Paraplegia: Severe or complete loss of motor function in the lower extremities and lower portions of the trunk. This condition is most often associated with SPINAL CORD DISEASES, although BRAIN DISEASES; PERIPHERAL NERVOUS SYSTEM DISEASES; NEUROMUSCULAR DISEASES; and MUSCULAR DISEASES may also cause bilateral leg weakness.Spastic Paraplegia, Hereditary: A group of inherited diseases that share similar phenotypes but are genetically diverse. Different genetic loci for autosomal recessive, autosomal dominant, and x-linked forms of hereditary spastic paraplegia have been identified. Clinically, patients present with slowly progressive distal limb weakness and lower extremity spasticity. Peripheral sensory neurons may be affected in the later stages of the disease. (J Neurol Neurosurg Psychiatry 1998 Jan;64(1):61-6; Curr Opin Neurol 1997 Aug;10(4):313-8)Spinal Cord Ischemia: Reduced blood flow to the spinal cord which is supplied by the anterior spinal artery and the paired posterior spinal arteries. This condition may be associated with ARTERIOSCLEROSIS, trauma, emboli, diseases of the aorta, and other disorders. Prolonged ischemia may lead to INFARCTION of spinal cord tissue.Spinal Cord Injuries: Penetrating and non-penetrating injuries to the spinal cord resulting from traumatic external forces (e.g., WOUNDS, GUNSHOT; WHIPLASH INJURIES; etc.).Tuberculosis, Spinal: Osteitis or caries of the vertebrae, usually occurring as a complication of tuberculosis of the lungs.Paraparesis: Mild to moderate loss of bilateral lower extremity motor function, which may be a manifestation of SPINAL CORD DISEASES; PERIPHERAL NERVOUS SYSTEM DISEASES; MUSCULAR DISEASES; INTRACRANIAL HYPERTENSION; parasagittal brain lesions; and other conditions.Aortic Aneurysm, Thoracic: An abnormal balloon- or sac-like dilatation in the wall of the THORACIC AORTA. This proximal descending portion of aorta gives rise to the visceral and the parietal branches above the aortic hiatus at the diaphragm.Quadriplegia: Severe or complete loss of motor function in all four limbs which may result from BRAIN DISEASES; SPINAL CORD DISEASES; PERIPHERAL NERVOUS SYSTEM DISEASES; NEUROMUSCULAR DISEASES; or rarely MUSCULAR DISEASES. The locked-in syndrome is characterized by quadriplegia in combination with cranial muscle paralysis. Consciousness is spared and the only retained voluntary motor activity may be limited eye movements. This condition is usually caused by a lesion in the upper BRAIN STEM which injures the descending cortico-spinal and cortico-bulbar tracts.Spinal Cord Compression: Acute and chronic conditions characterized by external mechanical compression of the SPINAL CORD due to extramedullary neoplasm; EPIDURAL ABSCESS; SPINAL FRACTURES; bony deformities of the vertebral bodies; and other conditions. Clinical manifestations vary with the anatomic site of the lesion and may include localized pain, weakness, sensory loss, incontinence, and impotence.Laminectomy: A surgical procedure that entails removing all (laminectomy) or part (laminotomy) of selected vertebral lamina to relieve pressure on the SPINAL CORD and/or SPINAL NERVE ROOTS. Vertebral lamina is the thin flattened posterior wall of vertebral arch that forms the vertebral foramen through which pass the spinal cord and nerve roots.Hysteria: Historical term for a chronic, but fluctuating, disorder beginning in early life and characterized by recurrent and multiple somatic complaints not apparently due to physical illness. This diagnosis is not used in contemporary practice.Wheelchairs: Chairs mounted on wheels and designed to be propelled by the occupant.Myelography: X-ray visualization of the spinal cord following injection of contrast medium into the spinal arachnoid space.Thoracic Vertebrae: A group of twelve VERTEBRAE connected to the ribs that support the upper trunk region.Crutches: Wooden or metal staffs designed to aid a person in walking. (UMDNS,1999)Muscle Spasticity: A form of muscle hypertonia associated with upper MOTOR NEURON DISEASE. Resistance to passive stretch of a spastic muscle results in minimal initial resistance (a "free interval") followed by an incremental increase in muscle tone. Tone increases in proportion to the velocity of stretch. Spasticity is usually accompanied by HYPERREFLEXIA and variable degrees of MUSCLE WEAKNESS. (From Adams et al., Principles of Neurology, 6th ed, p54)Spinal Cord: A cylindrical column of tissue that lies within the vertebral canal. It is composed of WHITE MATTER and GRAY MATTER.Aortography: Radiographic visualization of the aorta and its branches by injection of contrast media, using percutaneous puncture or catheterization procedures.Pedigree: The record of descent or ancestry, particularly of a particular condition or trait, indicating individual family members, their relationships, and their status with respect to the trait or condition.Blood Vessel Prosthesis Implantation: Surgical insertion of BLOOD VESSEL PROSTHESES to repair injured or diseased blood vessels.Aneurysm, Dissecting: Aneurysm caused by a tear in the TUNICA INTIMA of a blood vessel leading to interstitial HEMORRHAGE, and splitting (dissecting) of the vessel wall, often involving the AORTA. Dissection between the intima and media causes luminal occlusion. Dissection at the media, or between the media and the outer adventitia causes aneurismal dilation.Myelitis, Transverse: Inflammation of a transverse portion of the spinal cord characterized by acute or subacute segmental demyelination or necrosis. The condition may occur sporadically, follow an infection or vaccination, or present as a paraneoplastic syndrome (see also ENCEPHALOMYELITIS, ACUTE DISSEMINATED). Clinical manifestations include motor weakness, sensory loss, and incontinence. (Adams et al., Principles of Neurology, 6th ed, pp1242-6)Arachnoiditis: Acute or chronic inflammation of the arachnoid membrane of the meninges most often involving the spinal cord or base of the brain. This term generally refers to a persistent inflammatory process characterized by thickening of the ARACHNOID membrane and dural adhesions. Associated conditions include prior surgery, infections, trauma, SUBARACHNOID HEMORRHAGE, and chemical irritation. Clinical features vary with the site of inflammation, but include cranial neuropathies, radiculopathies, and myelopathies. (From Joynt, Clinical Neurology, 1997, Ch48, p25)Tabes Dorsalis: Parenchymatous NEUROSYPHILIS marked by slowly progressive degeneration of the posterior columns, posterior roots, and ganglia of the spinal cord. The condition tends to present 15 to 20 years after the initial infection and is characterized by lightening-like pains in the lower extremities, URINARY INCONTINENCE; ATAXIA; severely impaired position and vibratory sense, abnormal gait (see GAIT DISORDERS, NEUROLOGIC), OPTIC ATROPHY; Argyll-Robertson pupils, hypotonia, hyperreflexia, and trophic joint degeneration (Charcot's Joint; see ARTHROPATHY, NEUROGENIC). (From Adams et al., Principles of Neurology, 6th ed, p726)Epidural Space: Space between the dura mater and the walls of the vertebral canal.Paraparesis, Spastic: Mild or moderate loss of motor function accompanied by spasticity in the lower extremities. This condition is a manifestation of CENTRAL NERVOUS SYSTEM DISEASES that cause injury to the motor cortex or descending motor pathways.Cinnarizine: A piperazine derivative having histamine H1-receptor and calcium-channel blocking activity with vasodilating and antiemetic properties but it induces PARKINSONIAN DISORDERS.Aorta, Thoracic: The portion of the descending aorta proceeding from the arch of the aorta and extending to the DIAPHRAGM, eventually connecting to the ABDOMINAL AORTA.Hematoma, Epidural, Spinal: A rare epidural hematoma in the spinal epidural space, usually due to a vascular malformation (CENTRAL NERVOUS SYSTEM VASCULAR MALFORMATIONS) or TRAUMA. Spontaneous spinal epidural hematoma is a neurologic emergency due to a rapidly evolving compressive MYELOPATHY.Adaptor Protein Complex 4: An adaptor protein complex involved in transport of molecules between the TRANS-GOLGI NETWORK and the endosomal-lysosomal system.Aortic Rupture: The tearing or bursting of the wall along any portion of the AORTA, such as thoracic or abdominal. It may result from the rupture of an aneurysm or it may be due to TRAUMA.Genes, Recessive: Genes that influence the PHENOTYPE only in the homozygous state.Genes, Dominant: Genes that influence the PHENOTYPE both in the homozygous and the heterozygous state.Constriction: The act of constricting.Blood Vessel Prosthesis: Device constructed of either synthetic or biological material that is used for the repair of injured or diseased blood vessels.Heart Bypass, Left: Diversion of the flow of blood from the pulmonary veins directly to the aorta, avoiding the left atrium and the left ventricle (Dorland, 27th ed). This is a temporary procedure usually performed to assist other surgical procedures.Decompression, Surgical: A surgical operation for the relief of pressure in a body compartment or on a body part. (From Dorland, 28th ed)Aortic Aneurysm: An abnormal balloon- or sac-like dilatation in the wall of AORTA.Cerebrospinal Fluid Pressure: Manometric pressure of the CEREBROSPINAL FLUID as measured by lumbar, cerebroventricular, or cisternal puncture. Within the cranial cavity it is called INTRACRANIAL PRESSURE.Spondylitis: Inflammation of the SPINE. This includes both arthritic and non-arthritic conditions.Cellulose, Oxidized: A cellulose of varied carboxyl content retaining the fibrous structure. It is commonly used as a local hemostatic and as a matrix for normal blood coagulation.Spinal NeoplasmsAortic Aneurysm, Abdominal: An abnormal balloon- or sac-like dilatation in the wall of the ABDOMINAL AORTA which gives rise to the visceral, the parietal, and the terminal (iliac) branches below the aortic hiatus at the diaphragm.Adenosine Triphosphatases: A group of enzymes which catalyze the hydrolysis of ATP. The hydrolysis reaction is usually coupled with another function such as transporting Ca(2+) across a membrane. These enzymes may be dependent on Ca(2+), Mg(2+), anions, H+, or DNA.Spinal Injuries: Injuries involving the vertebral column.Kyphosis: Deformities of the SPINE characterized by an exaggerated convexity of the vertebral column. The forward bending of the thoracic region usually is more than 40 degrees. This deformity sometimes is called round back or hunchback.Reflex, Babinski: A reflex found in normal infants consisting of dorsiflexion of the HALLUX and abduction of the other TOES in response to cutaneous stimulation of the plantar surface of the FOOT. In adults, it is used as a diagnostic criterion, and if present is a NEUROLOGIC MANIFESTATION of dysfunction in the CENTRAL NERVOUS SYSTEM.Spinal DiseasesAortic Diseases: Pathological processes involving any part of the AORTA.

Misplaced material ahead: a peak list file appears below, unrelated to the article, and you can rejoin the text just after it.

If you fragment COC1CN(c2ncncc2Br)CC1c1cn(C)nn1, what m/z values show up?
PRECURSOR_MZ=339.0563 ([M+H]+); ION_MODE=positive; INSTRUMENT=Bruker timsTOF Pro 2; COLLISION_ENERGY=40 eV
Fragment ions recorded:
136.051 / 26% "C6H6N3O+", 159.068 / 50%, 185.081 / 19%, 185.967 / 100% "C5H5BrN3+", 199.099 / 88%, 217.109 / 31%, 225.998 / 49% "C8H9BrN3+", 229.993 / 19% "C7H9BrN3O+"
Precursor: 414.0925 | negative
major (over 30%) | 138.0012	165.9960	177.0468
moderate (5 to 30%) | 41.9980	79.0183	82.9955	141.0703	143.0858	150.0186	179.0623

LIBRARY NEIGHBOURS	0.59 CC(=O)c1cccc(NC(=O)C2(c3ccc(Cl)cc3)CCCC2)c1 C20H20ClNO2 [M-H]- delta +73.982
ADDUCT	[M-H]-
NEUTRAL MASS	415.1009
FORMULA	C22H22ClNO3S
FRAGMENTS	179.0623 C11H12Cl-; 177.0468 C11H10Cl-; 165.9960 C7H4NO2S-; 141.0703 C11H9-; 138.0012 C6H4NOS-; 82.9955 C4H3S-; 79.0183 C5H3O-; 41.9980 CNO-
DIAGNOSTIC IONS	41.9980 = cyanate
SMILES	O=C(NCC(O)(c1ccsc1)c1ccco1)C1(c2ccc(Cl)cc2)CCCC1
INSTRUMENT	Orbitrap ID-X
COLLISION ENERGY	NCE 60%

*  Pressure Ulcer Formation Prevention in Paraplegics Using Computer and Sensory Substitution Via the Tongue. - Full Text View -...